"How do you feel in the Holy Land?" Boris Yeltsin was asked. "Holy," he replied. According to Le Figaro of Paris, which supplied this anecdote, the former Russian president, who resigned on New Year's Eve, totally eclipsed all the actual heads of state from other Christian Orthodox countries--Greece, Romania, Georgia, Ukraine, etc.--gathered in Bethlehem to celebrate the Orthodox Christmas. La Stampa of Turin noted that Yeltsin came to Israel with an entourage of 140 people and several black limousines. The Jerusalem Post noted that, despite reports of Russian military setbacks in Chechnya, Yeltsin said that Russia "will finish with the [Chechen] terrorists within a month." Earlier in the day, he had predicted a Russian victory in two months, but after a festive luncheon held in his honor by Israeli President Ezer Weizman, he halved the estimate. The Post said his room in Jerusalem had been stocked with a selection of Israeli vodkas. When asked to sign a visitor's book, Yeltsin "spent a few long minutes writing laboriously in the volume," the Post said. "But all he left for posterity in Jerusalem was his signature and the date." Ha'aretz, meanwhile, continued its campaign to persuade President Weizman to resign, after reports, which he has not denied, that he received nearly $500,000 in gifts from a French millionaire.
The Independent of London reported allegations Thursday that the Russian apartment-block bombings that ignited the latest war in Chechnya and propelled Vladimir Putin into the presidency were the work not of Islamic terrorists, as claimed by Moscow, but of the Russian special services. The paper's Moscow correspondent claimed to have seen a video in which a Russian officer captured by the Chechens made the allegations. Identifying himself as Alexei Galitin of the GRU (Russian military intelligence service), the bearded captive said that the explosions last September in Moscow and Volgodonsk that killed nearly 300 people had been carried out by the GRU in collaboration with the FSB (the Russian security service). The Russian ministry of defense dismissed the video as a Chechen dirty trick. "The Russian armed forces protect the people. It is impossible that they would attack their own people," a spokesman said.
From Providence, R.I., Sergei Khrushchev, son of the late Soviet leader Nikita Khrushchev, told the Moscow Times that he is "scared" by the transfer of power from Yeltsin to Putin. Khrushchev, a former Soviet missile engineer who became an American citizen last July, said he believes Putin launched the war in Chechnya to mask the fact that he has no economic program for Russia.
The Italian papers Friday fronted what they called a snub to Pope John Paul II by China, when it consecrated five "patriotic" Roman Catholic bishops in Beijing without his authorization. The South China Morning Post of Hong Kong described the action as a severe blow to efforts to normalize diplomatic relations between China and the Vatican and said that "the timing of the ceremony at a Beijing cathedral appeared to be an open challenge to the Pope, just hours before he was due to ordain 12 new bishops from around the world at St. Peter's Basilica in Rome." The Vatican's ties with Taiwan are a major obstacle to the restoration of diplomatic relations, the paper said.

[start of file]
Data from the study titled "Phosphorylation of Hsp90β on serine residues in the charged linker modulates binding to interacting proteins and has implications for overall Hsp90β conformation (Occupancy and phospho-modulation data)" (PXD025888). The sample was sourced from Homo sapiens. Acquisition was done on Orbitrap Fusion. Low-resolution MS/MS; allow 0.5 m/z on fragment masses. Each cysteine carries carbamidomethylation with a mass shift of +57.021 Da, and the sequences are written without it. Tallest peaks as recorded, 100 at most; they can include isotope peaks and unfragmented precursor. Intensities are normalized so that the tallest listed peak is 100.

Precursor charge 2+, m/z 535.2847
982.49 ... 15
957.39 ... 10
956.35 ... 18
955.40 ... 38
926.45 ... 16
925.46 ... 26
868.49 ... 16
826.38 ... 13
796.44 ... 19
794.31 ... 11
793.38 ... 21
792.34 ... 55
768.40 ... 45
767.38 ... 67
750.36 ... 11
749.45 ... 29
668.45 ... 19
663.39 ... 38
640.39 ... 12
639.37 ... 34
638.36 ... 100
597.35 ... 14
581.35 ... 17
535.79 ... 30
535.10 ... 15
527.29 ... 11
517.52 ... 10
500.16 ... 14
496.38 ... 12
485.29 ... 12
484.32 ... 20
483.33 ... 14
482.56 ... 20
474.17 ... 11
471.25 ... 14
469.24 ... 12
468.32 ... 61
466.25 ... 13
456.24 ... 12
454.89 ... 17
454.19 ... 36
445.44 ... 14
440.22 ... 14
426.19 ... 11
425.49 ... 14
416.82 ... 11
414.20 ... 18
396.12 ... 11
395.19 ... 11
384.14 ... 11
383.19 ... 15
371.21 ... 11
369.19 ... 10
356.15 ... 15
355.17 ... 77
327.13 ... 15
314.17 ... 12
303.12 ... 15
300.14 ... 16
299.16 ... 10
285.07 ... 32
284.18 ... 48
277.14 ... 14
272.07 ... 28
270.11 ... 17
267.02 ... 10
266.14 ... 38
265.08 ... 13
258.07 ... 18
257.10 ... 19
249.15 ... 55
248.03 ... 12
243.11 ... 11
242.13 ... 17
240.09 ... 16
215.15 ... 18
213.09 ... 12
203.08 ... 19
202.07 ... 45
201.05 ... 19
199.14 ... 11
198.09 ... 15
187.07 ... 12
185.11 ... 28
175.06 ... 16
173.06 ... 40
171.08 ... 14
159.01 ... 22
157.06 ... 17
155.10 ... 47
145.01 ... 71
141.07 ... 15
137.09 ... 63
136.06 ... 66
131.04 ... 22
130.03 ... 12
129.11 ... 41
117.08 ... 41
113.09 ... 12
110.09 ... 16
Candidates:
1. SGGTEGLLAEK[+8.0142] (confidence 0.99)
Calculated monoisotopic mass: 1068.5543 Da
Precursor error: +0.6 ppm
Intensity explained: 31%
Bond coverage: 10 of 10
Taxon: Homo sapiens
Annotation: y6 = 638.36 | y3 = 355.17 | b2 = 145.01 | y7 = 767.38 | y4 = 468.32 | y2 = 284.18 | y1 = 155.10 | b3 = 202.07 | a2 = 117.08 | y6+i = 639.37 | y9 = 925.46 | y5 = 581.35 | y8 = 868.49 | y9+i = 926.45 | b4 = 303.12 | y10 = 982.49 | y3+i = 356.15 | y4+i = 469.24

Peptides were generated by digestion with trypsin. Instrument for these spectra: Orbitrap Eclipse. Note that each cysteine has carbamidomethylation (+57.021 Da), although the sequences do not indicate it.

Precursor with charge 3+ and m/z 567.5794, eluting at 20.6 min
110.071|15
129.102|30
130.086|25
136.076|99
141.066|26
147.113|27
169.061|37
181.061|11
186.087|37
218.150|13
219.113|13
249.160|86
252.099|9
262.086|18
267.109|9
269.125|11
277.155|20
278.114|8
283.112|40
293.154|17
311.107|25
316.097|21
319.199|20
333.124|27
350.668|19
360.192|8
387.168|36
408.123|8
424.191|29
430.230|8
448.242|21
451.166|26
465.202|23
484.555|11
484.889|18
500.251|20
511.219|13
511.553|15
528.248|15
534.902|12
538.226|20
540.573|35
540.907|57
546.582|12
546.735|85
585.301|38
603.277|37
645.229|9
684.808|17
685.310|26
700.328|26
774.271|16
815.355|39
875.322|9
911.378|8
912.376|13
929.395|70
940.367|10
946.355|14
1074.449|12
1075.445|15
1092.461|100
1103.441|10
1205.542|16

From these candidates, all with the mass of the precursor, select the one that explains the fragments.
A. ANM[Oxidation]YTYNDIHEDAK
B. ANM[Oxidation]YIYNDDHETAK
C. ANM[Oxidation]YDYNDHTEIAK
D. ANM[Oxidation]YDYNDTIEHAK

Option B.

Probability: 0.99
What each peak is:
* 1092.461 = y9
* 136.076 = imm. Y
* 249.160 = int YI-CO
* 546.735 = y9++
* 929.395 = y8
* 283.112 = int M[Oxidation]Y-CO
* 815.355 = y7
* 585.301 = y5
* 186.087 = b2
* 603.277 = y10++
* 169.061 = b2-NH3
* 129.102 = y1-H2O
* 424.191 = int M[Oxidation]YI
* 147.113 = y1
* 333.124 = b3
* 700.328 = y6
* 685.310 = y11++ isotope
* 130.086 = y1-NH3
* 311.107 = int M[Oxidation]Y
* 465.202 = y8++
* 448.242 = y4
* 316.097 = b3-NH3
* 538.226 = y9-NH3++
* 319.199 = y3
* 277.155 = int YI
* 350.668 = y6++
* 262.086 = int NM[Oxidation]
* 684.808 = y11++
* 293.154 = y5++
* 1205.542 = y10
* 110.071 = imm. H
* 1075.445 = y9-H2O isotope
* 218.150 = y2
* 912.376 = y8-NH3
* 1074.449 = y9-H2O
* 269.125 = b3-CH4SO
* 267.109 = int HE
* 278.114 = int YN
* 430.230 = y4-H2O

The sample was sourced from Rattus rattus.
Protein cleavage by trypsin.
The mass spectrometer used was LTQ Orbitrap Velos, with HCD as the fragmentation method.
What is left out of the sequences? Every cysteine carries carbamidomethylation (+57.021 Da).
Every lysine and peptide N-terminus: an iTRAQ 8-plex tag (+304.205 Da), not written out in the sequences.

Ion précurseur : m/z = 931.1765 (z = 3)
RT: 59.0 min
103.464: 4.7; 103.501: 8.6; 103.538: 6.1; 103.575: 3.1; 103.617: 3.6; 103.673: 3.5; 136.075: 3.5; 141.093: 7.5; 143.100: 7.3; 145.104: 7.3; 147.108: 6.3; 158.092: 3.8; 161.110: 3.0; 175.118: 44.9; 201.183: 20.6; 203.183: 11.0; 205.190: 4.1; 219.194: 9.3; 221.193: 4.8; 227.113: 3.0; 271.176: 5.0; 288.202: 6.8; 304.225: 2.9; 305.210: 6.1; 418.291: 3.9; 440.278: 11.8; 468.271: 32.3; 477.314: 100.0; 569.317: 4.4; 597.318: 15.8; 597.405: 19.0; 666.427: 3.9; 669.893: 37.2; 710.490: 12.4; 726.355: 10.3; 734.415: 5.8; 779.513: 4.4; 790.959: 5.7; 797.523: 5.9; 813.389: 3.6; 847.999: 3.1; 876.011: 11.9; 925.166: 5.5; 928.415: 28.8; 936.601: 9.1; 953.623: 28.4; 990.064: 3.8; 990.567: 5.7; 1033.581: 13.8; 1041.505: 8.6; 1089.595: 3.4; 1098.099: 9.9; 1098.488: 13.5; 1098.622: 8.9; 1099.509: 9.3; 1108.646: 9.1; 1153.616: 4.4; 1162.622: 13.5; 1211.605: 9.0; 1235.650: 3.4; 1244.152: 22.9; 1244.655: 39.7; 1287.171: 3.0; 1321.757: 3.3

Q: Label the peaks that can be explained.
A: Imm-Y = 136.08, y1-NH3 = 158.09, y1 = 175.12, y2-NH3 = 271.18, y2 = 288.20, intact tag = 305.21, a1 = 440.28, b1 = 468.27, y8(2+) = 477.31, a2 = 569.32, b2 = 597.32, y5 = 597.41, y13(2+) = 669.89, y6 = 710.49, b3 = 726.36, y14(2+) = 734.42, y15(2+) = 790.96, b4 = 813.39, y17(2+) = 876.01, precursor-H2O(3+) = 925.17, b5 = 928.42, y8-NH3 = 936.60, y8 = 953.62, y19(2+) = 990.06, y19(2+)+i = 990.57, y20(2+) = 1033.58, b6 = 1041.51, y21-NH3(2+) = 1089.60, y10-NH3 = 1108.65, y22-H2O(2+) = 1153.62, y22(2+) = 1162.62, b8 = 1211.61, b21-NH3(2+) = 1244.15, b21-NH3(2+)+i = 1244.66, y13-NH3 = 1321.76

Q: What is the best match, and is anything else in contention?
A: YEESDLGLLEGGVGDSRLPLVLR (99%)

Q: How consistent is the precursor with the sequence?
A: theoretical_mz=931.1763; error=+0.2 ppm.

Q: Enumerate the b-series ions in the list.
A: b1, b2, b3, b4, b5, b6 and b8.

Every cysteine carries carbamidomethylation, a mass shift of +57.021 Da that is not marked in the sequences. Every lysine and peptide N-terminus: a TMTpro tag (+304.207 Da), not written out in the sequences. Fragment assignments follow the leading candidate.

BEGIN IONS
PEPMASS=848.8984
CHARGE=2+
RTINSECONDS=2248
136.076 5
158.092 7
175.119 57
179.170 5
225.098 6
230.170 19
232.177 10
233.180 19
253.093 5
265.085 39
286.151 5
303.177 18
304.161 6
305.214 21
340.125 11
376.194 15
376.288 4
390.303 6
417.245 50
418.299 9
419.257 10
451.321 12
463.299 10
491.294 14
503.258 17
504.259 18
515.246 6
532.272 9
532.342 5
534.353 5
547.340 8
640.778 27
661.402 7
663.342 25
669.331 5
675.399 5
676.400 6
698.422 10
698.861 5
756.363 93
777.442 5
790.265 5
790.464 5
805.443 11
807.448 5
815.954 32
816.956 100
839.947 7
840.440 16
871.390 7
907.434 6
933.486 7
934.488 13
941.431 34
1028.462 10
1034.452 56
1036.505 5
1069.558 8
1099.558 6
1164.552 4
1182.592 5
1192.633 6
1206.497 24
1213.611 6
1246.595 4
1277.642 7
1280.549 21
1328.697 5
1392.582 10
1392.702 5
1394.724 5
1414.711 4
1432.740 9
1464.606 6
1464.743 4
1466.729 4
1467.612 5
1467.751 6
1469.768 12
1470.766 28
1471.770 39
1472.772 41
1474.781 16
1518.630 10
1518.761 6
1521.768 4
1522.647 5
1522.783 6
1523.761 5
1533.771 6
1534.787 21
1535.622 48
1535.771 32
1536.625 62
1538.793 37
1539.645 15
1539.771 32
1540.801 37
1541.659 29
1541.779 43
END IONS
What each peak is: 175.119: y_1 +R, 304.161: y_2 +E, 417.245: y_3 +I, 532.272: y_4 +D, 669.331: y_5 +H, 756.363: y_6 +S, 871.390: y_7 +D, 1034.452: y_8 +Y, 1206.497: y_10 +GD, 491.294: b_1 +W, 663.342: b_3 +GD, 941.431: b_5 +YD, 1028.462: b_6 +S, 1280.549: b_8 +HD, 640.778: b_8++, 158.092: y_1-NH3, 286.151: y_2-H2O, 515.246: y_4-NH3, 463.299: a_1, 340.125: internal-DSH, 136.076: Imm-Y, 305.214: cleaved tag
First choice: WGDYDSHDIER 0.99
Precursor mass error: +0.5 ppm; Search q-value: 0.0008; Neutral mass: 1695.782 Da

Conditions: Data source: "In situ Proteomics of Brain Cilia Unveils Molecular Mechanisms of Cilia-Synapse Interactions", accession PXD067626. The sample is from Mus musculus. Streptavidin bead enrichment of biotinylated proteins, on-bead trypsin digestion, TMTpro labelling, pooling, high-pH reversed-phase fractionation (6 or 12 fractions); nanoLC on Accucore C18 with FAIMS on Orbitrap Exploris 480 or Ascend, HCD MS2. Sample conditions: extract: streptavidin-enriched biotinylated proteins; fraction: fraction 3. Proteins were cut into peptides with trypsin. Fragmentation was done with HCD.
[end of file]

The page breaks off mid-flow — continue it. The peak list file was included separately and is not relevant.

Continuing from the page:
The Daily Telegraph of London led its front page Friday with a report of an epic escape from Chinese Communist rule in Tibet by the teen-age head of one of the four great sects of Tibetan Buddhism. It said the 17th karmapa, a 14-year-old boy, crossed the Himalayas on foot with four attendants before stumbling into Dharamsala, the Indian seat in exile of the Dalai Lama, Wednesday. He had traveled 900 miles from his remote monastery home, 30 miles northwest of Lhasa, the Tibetan capital. The South China Morning Post called his flight a "body blow" to Beijing, which recognized his enthronement as a living Buddha in 1992 and was suspected of wanting to manipulate him to drive a wedge between his sect and the dominant Gelugpa sect of the Dalai Lama. According to the Chinese media, the karmapa left behind a letter saying he was going abroad "to get the musical instruments of the Buddhist mass and the black hats that have been used by the previous living Buddhas." Playing down his defection, the New China News Agency said that he "did not mean to betray the State, the nation, the monastery, or the leadership."
For the second time this week, the Financial Times of London ran an editorial calling for the U.S. Federal Reserve to be made more accountable to politicians and the public. Praising Alan Greenspan's record as he embarks on a fourth term as its chairman, the FT said, however, that "the concentration of so much policymaking power in the hands of one individual does not constitute international best practice. Nor does the Fed win first prize for openness and transparency in central banking." The paper led its front page, as did the New York Times, with the inquiry into the U.S. auditing profession following revelations of rampant violations of share ownership regulations by partners in PricewaterhouseCoopers, the world's biggest accounting firm.
The British tabloid the Sun reported "exclusively" Friday that Catherine Zeta Jones, the Welsh film star, has agreed to sign a pre-nuptial agreement forgoing any claims on Michael Douglas' fortune if their marriage fails. Douglas announced Thursday on his Web site that they plan to marry sometime this year. The Sun said Zeta Jones didn't want a Hollywood wedding but hoped to marry Douglas in a tiny chapel close to her childhood home in South Wales.